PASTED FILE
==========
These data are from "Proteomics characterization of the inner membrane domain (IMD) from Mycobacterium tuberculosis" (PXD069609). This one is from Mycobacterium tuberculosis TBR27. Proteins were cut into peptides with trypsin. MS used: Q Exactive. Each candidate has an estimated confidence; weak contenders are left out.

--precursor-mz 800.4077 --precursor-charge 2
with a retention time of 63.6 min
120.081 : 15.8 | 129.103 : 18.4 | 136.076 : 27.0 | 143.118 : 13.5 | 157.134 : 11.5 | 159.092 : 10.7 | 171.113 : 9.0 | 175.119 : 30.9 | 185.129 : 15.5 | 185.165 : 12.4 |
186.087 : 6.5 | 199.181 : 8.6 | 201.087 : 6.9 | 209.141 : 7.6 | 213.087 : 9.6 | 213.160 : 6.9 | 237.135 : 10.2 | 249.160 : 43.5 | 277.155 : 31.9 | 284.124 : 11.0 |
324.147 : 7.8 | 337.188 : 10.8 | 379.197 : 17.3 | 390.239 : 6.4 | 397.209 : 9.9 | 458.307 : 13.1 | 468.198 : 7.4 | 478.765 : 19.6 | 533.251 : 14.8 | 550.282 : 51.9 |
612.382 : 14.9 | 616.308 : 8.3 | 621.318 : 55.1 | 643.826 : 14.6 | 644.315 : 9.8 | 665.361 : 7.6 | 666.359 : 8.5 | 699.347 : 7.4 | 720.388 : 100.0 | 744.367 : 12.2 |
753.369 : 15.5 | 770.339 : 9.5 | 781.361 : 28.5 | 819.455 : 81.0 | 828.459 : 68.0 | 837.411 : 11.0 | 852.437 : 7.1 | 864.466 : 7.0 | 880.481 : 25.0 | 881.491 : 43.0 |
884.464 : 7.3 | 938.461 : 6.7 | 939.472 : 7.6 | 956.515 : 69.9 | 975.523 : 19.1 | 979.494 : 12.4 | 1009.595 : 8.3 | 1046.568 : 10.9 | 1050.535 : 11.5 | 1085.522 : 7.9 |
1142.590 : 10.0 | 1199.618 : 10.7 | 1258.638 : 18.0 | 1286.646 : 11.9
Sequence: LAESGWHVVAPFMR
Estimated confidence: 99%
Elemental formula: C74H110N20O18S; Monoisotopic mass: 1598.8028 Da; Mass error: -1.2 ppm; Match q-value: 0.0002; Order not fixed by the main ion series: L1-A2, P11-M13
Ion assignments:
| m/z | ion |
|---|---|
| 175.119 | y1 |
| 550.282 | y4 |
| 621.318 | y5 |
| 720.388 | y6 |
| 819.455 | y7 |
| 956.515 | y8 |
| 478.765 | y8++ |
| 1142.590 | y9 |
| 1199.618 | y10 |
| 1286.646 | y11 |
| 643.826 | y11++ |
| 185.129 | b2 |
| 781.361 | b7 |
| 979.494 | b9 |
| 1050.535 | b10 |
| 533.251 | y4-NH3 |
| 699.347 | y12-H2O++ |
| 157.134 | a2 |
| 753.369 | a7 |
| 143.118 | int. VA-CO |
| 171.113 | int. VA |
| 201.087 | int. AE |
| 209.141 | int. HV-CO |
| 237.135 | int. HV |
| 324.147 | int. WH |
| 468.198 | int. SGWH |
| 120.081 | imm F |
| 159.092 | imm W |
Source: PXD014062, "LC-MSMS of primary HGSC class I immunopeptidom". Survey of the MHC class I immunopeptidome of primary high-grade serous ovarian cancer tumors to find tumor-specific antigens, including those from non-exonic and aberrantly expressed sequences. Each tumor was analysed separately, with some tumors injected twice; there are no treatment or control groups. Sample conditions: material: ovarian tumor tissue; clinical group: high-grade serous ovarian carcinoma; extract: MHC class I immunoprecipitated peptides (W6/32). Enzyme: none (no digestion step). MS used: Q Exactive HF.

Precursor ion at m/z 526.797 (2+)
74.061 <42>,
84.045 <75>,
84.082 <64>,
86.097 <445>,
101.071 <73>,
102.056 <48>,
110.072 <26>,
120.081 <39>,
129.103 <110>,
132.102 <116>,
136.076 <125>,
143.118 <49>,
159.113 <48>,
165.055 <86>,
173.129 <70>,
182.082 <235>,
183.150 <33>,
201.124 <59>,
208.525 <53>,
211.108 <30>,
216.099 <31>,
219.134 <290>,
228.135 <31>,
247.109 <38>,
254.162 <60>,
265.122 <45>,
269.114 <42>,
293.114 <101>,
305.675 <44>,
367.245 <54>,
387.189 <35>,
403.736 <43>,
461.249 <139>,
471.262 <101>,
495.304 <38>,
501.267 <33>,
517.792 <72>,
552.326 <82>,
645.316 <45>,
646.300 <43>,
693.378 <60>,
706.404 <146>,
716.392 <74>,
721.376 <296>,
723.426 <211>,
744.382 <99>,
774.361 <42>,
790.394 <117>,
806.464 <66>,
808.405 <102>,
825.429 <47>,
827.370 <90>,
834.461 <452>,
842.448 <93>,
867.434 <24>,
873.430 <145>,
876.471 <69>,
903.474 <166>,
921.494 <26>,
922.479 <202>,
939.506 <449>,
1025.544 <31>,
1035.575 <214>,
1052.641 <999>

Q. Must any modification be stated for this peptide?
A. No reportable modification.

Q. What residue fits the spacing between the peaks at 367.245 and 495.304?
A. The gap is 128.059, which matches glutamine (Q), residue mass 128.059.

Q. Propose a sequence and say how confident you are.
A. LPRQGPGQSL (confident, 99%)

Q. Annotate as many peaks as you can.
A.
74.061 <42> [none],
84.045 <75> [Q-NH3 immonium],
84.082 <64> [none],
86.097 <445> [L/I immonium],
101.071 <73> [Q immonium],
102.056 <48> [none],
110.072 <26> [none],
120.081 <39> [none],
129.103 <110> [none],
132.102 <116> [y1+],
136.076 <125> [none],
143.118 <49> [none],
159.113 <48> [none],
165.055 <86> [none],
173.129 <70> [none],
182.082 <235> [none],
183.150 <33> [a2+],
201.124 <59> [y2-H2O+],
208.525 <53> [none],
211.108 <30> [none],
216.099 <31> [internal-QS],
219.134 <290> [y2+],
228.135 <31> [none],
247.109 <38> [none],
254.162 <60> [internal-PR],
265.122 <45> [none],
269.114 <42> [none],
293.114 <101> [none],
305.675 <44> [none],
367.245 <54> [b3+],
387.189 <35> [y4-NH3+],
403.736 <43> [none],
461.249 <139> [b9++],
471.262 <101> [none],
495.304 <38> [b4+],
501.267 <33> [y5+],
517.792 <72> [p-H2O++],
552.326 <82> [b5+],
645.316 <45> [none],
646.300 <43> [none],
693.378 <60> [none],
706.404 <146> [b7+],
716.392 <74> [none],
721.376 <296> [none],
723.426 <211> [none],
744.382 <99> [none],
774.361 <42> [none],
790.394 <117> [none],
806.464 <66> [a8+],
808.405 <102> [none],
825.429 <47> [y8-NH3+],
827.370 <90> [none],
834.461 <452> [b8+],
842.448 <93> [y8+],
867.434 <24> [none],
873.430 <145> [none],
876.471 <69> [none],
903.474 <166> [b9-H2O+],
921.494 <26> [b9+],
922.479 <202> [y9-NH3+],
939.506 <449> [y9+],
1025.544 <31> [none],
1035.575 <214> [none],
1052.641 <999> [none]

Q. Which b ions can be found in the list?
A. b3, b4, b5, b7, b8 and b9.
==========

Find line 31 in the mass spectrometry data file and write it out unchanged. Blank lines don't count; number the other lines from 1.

| 1050.535 | b10 |